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If it is true that particles are in different potential locations until an observer comes along and collapses the wave function, then how can a blind man throw a ball and hit a wall if the particles are spread out?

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    $\begingroup$ It appears that you are mistakingly assuming that it takes a person seeing something in order for a wavefunction to collapse. Furthermore, the wave function not collapsing does NOT imply that 'a ball goes through a wall'. You should look around on this website for questions on this topic; You'll find some clarifications. $\endgroup$ – Danu Mar 20 '14 at 13:37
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    $\begingroup$ Blind or not, no one can throw a ball through a wall via tunneling. $\endgroup$ – Kyle Kanos Mar 20 '14 at 13:37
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    $\begingroup$ I would not downgrade this question. This is a very good opportunity to define an observer in QM. $\endgroup$ – PhilMacKay Mar 20 '14 at 16:26
  • $\begingroup$ I think if the question said "someone with their eyes closed" instead of "blind man" nobody would downvote it. I didn't downvote it, but I think it's unnecessarily phrased in a way that could be offensive to some. $\endgroup$ – DavePhD Mar 20 '14 at 16:41
  • $\begingroup$ All right! Let's edit the question to make it better then! $\endgroup$ – PhilMacKay Mar 20 '14 at 17:57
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I think the root of your question is that there is a misunderstanding of the concept of "observer" in quantum mechanics.

If the ball is observed on this side of the wall, the probablity that it will later be observed on the other side of the wll is so small that it is essentially zero (because the ball is a macroscopic object.)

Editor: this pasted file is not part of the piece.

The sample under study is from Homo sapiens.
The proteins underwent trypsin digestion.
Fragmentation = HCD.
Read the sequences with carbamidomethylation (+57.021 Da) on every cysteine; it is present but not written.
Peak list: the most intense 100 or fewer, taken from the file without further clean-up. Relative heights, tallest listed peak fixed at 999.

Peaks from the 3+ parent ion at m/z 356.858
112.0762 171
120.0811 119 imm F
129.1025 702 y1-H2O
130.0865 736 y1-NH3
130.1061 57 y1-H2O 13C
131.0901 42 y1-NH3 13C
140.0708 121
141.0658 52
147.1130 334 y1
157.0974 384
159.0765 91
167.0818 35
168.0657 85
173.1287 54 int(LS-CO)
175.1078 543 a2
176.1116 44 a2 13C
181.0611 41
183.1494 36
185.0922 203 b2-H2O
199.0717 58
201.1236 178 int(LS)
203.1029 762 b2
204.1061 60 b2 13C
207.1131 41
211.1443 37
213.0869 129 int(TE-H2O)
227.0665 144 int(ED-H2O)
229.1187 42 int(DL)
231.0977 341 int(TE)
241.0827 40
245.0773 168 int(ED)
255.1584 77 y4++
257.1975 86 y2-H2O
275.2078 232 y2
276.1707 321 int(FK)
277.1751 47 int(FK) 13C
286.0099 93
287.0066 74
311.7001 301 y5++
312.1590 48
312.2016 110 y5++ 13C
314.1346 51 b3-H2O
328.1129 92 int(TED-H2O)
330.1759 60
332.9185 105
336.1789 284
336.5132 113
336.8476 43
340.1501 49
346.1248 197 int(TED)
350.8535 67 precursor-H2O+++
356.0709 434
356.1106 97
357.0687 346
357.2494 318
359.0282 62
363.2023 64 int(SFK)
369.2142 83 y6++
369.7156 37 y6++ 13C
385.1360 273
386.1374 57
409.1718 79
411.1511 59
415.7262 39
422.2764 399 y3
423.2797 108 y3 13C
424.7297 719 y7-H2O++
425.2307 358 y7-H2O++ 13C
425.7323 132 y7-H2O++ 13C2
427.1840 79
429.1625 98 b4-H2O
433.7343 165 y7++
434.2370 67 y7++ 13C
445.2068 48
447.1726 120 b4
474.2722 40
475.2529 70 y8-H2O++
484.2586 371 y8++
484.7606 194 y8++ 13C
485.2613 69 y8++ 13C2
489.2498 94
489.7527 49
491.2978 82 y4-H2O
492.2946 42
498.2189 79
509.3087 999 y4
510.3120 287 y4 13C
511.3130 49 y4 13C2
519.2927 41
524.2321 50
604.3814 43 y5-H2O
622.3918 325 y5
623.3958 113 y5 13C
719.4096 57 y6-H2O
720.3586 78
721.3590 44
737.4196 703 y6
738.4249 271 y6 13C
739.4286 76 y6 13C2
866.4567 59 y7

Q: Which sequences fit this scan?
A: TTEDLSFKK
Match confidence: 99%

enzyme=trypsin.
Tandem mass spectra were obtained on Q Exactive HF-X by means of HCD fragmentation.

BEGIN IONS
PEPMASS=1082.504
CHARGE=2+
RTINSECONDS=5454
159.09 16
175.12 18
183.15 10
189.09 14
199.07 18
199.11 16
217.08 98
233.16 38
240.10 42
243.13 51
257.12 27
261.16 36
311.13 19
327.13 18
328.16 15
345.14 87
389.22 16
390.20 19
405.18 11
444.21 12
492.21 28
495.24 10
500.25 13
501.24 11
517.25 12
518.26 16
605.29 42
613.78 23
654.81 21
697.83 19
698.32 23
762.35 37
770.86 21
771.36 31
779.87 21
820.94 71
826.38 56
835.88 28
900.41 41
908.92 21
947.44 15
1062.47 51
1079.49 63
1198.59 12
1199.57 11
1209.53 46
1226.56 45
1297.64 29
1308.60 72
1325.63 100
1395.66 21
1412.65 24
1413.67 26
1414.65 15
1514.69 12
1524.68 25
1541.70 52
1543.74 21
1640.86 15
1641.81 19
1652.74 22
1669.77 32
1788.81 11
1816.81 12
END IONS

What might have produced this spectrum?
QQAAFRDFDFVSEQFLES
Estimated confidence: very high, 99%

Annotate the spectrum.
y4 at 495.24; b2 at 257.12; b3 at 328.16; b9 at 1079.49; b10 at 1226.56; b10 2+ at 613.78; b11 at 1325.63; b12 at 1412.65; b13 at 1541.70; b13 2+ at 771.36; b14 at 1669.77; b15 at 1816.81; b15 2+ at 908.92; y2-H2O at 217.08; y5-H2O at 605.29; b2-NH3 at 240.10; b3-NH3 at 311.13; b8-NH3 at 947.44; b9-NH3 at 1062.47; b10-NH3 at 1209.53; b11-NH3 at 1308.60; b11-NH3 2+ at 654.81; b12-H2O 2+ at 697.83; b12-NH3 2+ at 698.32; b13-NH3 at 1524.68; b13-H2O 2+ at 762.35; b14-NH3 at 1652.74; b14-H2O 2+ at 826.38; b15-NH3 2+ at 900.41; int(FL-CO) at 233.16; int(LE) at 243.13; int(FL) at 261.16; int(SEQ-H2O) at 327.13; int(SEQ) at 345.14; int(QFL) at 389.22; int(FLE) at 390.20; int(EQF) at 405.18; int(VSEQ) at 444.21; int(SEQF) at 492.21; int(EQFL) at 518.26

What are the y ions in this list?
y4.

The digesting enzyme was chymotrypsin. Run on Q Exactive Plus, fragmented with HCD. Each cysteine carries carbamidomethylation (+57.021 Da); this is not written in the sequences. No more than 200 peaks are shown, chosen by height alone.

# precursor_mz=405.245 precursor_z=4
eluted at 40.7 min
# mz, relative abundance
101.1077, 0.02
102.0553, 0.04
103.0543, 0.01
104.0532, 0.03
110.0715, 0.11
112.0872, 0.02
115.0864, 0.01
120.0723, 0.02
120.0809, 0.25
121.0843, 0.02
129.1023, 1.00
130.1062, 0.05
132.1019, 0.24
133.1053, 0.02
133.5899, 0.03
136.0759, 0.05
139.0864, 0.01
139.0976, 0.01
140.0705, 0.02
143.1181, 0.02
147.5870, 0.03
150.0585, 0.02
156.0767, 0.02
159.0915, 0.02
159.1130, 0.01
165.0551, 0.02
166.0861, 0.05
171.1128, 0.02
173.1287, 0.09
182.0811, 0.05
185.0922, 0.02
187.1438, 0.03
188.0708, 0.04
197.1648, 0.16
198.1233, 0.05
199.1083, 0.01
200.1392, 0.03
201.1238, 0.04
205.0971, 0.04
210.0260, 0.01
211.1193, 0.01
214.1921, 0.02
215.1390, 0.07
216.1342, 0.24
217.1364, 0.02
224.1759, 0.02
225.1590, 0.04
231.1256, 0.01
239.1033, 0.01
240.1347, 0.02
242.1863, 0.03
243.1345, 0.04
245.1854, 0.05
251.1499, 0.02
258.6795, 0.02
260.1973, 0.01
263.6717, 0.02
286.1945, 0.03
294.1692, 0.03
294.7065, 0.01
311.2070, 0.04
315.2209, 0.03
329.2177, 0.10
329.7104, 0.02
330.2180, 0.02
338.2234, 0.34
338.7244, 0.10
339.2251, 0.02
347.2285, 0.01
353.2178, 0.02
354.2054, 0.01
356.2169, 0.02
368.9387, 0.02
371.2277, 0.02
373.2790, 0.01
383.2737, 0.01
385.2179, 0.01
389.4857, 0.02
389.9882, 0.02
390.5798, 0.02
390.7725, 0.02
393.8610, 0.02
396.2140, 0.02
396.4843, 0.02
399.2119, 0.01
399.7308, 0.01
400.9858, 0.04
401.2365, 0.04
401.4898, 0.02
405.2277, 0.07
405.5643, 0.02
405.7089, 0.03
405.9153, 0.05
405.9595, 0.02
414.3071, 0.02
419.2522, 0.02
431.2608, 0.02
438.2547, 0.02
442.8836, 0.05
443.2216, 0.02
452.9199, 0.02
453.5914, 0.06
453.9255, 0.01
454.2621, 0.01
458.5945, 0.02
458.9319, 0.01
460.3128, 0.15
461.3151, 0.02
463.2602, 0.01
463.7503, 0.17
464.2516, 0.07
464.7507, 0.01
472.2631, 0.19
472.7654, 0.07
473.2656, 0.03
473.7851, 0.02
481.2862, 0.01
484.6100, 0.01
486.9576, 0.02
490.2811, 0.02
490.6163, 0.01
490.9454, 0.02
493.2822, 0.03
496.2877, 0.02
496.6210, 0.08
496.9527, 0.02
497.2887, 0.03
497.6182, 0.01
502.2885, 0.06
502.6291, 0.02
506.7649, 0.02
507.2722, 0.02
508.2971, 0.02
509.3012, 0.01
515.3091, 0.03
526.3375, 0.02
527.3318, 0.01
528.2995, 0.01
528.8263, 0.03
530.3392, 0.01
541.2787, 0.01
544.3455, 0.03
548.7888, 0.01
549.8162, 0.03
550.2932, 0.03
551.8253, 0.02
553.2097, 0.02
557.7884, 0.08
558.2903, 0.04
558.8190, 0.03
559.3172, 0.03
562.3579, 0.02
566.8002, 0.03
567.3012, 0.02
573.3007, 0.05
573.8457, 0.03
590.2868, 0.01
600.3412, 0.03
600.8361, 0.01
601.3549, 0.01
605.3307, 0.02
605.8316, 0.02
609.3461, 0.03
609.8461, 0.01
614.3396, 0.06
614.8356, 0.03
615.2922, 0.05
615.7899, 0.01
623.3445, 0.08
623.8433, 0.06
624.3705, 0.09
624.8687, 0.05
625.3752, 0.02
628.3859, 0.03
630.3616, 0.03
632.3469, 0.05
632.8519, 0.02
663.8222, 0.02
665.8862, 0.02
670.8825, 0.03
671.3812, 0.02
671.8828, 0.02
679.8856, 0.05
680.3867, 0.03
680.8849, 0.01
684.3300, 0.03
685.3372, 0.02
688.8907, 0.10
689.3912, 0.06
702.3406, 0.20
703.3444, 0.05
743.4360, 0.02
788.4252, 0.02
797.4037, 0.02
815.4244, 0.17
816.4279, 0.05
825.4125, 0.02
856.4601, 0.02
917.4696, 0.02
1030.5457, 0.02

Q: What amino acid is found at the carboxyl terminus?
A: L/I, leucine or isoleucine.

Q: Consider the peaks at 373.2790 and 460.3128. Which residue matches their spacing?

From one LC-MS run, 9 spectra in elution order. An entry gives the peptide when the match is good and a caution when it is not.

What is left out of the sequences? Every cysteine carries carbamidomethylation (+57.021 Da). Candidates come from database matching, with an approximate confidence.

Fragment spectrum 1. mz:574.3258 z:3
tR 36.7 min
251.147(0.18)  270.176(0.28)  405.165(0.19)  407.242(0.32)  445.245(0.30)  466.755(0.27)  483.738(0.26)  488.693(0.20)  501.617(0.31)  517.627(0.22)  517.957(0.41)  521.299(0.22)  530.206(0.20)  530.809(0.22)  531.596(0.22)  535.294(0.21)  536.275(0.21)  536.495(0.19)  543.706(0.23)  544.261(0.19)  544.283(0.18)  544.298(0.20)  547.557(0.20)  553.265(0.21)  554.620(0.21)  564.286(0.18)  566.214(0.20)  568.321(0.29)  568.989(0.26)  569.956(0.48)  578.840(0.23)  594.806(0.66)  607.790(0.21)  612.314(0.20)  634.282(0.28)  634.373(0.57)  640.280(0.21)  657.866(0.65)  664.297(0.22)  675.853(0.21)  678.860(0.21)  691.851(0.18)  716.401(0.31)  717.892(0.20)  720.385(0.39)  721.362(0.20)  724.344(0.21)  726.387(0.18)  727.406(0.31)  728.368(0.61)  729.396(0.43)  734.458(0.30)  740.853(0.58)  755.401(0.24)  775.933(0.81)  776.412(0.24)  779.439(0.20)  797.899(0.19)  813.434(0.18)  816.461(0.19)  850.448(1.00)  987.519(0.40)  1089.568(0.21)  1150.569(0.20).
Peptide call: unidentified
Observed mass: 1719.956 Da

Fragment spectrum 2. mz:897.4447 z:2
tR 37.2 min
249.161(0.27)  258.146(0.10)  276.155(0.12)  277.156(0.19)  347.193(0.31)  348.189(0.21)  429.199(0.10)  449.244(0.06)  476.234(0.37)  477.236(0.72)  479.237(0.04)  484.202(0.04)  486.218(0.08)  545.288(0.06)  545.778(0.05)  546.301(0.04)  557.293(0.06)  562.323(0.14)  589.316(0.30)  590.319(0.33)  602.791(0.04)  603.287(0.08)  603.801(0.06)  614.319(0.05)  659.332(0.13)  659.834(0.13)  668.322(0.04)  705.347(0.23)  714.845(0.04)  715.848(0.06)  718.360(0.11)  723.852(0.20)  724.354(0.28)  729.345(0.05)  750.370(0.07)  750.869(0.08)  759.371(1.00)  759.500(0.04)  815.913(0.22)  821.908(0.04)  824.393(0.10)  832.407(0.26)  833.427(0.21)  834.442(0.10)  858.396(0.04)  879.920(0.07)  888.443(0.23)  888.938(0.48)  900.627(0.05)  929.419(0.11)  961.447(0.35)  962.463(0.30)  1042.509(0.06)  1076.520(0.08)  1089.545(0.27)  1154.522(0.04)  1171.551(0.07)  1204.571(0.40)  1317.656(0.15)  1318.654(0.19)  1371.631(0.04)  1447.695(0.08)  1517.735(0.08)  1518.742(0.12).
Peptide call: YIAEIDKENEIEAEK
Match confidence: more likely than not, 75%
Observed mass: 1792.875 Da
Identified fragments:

Now, what does it mean to state "the ball is observed"? An observation does not have to be made with eyes. By touching the ball, the blind person is essentially observing it in his hand. He could also observe the ball indirectly, say if it's a ball rolling in the snow, then he could feel the path the ball created in the snow.

In addition, the observer doesn't have to be human, consious, or evn living. Any macroscopic object can observe the ball. The act of observing is essentially the process of interracting so many times (think each atom in the hand interract with an atom in the ball) with another object that the observer's state is essentially entangled with the object. In the case of macroscopic object, just the contact with ambiant lighting is enough to entangle the object with its surrounding.

I will leave the definition of entanglement to another question!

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